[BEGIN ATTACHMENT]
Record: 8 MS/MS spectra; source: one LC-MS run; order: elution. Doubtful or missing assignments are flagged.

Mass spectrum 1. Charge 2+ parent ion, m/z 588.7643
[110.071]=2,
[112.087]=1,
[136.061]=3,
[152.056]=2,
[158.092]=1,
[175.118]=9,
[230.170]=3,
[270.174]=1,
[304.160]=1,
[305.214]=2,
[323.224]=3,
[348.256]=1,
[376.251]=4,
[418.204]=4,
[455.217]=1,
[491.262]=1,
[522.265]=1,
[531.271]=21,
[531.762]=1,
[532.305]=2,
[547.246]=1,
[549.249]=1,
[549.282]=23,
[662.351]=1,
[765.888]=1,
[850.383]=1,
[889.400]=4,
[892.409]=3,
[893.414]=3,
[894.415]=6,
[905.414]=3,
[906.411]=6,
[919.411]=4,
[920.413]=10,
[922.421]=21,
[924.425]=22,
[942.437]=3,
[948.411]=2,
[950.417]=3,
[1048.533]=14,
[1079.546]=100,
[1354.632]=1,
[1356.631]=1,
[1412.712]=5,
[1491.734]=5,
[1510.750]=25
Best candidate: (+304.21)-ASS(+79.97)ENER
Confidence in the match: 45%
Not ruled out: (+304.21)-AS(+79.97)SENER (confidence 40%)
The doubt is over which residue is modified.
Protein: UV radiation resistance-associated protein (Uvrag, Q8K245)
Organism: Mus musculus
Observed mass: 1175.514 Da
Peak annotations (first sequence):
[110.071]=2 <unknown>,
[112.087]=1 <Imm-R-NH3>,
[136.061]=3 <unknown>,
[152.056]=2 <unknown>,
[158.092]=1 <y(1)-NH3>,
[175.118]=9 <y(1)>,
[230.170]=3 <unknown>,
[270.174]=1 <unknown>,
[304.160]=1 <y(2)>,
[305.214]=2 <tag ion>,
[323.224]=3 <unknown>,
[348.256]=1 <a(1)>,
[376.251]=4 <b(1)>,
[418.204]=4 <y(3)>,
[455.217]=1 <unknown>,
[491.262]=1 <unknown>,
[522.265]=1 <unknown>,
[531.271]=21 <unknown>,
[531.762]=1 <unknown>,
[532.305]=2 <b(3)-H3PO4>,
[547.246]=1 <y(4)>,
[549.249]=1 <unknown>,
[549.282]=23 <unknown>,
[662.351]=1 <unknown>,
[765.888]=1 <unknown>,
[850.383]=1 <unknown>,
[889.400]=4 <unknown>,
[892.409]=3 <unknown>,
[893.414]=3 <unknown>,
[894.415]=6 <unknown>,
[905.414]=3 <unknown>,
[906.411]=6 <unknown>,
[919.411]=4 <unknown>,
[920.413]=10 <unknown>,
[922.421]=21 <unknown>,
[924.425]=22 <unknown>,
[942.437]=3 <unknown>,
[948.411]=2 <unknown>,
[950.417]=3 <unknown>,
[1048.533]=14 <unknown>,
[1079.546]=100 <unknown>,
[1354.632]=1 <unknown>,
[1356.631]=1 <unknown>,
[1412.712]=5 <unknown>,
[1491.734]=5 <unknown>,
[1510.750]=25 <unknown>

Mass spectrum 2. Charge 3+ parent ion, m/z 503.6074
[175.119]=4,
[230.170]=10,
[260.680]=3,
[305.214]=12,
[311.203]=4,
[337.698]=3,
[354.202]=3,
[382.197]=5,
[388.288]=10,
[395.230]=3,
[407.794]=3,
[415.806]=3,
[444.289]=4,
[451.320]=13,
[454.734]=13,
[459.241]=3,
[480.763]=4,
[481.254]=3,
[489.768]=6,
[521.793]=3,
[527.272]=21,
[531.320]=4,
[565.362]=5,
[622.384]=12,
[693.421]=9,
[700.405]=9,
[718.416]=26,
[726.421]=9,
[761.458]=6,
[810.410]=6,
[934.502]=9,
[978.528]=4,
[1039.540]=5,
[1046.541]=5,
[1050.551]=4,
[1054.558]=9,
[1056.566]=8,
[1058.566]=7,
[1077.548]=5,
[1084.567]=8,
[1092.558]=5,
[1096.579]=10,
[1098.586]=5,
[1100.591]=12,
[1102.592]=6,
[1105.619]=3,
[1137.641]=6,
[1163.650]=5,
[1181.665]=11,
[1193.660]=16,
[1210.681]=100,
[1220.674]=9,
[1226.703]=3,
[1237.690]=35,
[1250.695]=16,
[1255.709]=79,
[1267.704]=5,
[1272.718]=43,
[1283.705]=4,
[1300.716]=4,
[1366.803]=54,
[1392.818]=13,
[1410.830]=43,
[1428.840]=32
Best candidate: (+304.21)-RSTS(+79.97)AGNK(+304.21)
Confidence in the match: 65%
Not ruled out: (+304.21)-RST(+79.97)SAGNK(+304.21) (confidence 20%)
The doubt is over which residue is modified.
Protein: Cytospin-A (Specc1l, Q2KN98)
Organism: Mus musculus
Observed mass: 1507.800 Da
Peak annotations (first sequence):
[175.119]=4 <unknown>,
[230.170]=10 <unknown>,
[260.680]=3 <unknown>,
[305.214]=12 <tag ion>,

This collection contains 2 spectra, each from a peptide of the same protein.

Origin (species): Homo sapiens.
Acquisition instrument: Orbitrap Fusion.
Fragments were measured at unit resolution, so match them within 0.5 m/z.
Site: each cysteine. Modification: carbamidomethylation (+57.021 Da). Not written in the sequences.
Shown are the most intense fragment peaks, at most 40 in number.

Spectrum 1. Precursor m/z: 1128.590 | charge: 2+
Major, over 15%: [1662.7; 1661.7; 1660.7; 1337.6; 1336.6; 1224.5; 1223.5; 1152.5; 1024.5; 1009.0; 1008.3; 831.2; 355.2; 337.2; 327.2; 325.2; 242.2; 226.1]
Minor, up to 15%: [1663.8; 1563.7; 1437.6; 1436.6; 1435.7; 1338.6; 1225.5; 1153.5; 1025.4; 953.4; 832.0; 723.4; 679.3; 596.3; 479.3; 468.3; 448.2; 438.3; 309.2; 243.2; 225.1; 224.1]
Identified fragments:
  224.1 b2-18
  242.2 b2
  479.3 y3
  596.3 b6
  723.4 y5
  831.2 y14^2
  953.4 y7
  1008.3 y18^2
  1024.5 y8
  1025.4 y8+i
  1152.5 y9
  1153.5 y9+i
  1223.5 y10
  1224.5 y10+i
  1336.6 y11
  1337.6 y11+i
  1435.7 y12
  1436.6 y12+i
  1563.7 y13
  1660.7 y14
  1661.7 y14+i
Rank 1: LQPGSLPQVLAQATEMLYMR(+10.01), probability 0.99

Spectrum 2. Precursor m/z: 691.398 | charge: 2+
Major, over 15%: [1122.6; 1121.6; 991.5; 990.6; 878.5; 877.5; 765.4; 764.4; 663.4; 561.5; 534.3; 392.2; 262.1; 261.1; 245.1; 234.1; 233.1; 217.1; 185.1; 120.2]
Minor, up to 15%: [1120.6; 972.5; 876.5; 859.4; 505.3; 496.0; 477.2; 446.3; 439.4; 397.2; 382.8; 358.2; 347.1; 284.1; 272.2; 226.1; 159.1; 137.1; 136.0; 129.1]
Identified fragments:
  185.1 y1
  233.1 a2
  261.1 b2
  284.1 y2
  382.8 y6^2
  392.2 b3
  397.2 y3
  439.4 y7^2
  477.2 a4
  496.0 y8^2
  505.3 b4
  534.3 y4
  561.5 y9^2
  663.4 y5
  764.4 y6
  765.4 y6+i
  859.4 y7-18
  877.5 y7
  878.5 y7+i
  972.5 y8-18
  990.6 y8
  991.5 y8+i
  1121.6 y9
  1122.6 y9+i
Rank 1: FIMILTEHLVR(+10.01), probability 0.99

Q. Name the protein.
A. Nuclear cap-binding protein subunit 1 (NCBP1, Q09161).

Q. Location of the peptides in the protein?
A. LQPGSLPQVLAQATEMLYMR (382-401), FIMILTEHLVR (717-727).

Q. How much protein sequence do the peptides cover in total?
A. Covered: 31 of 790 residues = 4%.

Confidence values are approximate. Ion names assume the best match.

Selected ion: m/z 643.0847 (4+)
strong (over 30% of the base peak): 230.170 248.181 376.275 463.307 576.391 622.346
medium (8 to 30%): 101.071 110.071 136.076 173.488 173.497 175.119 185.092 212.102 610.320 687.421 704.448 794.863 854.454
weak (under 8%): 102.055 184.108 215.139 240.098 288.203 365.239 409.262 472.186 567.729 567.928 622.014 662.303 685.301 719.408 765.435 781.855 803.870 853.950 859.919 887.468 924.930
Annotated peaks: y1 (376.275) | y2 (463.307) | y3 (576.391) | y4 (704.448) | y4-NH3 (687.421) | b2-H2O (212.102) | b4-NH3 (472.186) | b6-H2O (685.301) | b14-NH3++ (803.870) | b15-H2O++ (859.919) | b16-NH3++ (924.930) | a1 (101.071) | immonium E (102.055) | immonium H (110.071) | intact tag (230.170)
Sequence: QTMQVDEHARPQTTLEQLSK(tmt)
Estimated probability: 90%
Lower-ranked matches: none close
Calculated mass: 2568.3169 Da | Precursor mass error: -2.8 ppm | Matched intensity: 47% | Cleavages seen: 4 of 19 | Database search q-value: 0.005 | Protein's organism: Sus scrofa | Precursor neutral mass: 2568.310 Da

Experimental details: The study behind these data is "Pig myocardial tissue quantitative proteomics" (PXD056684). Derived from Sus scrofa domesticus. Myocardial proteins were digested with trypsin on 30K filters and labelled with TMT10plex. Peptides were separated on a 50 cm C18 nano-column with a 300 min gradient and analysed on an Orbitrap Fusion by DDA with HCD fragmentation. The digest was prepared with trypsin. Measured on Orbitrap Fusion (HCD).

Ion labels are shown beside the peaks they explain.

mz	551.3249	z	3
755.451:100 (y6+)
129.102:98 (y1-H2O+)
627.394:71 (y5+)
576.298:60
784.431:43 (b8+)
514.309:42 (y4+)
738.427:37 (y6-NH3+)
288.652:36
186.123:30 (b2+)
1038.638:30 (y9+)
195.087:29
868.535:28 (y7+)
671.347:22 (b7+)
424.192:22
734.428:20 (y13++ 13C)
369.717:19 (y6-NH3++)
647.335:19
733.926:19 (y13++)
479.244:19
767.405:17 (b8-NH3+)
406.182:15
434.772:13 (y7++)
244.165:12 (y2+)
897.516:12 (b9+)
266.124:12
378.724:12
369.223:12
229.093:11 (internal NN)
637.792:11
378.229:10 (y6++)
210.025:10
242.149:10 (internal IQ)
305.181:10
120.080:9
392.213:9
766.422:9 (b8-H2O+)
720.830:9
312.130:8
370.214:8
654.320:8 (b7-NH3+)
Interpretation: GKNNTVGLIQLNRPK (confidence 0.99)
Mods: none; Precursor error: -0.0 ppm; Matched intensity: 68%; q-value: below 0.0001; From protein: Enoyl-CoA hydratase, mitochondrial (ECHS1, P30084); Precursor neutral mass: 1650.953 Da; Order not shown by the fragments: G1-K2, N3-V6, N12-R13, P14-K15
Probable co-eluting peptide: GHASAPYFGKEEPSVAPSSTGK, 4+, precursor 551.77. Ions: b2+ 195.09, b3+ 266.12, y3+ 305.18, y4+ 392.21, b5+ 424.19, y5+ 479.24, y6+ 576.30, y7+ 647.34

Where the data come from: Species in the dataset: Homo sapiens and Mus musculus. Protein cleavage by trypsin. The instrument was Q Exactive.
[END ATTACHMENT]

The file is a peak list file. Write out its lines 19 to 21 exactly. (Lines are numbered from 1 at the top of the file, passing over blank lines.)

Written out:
[522.265]=1,
[531.271]=21,
[531.762]=1,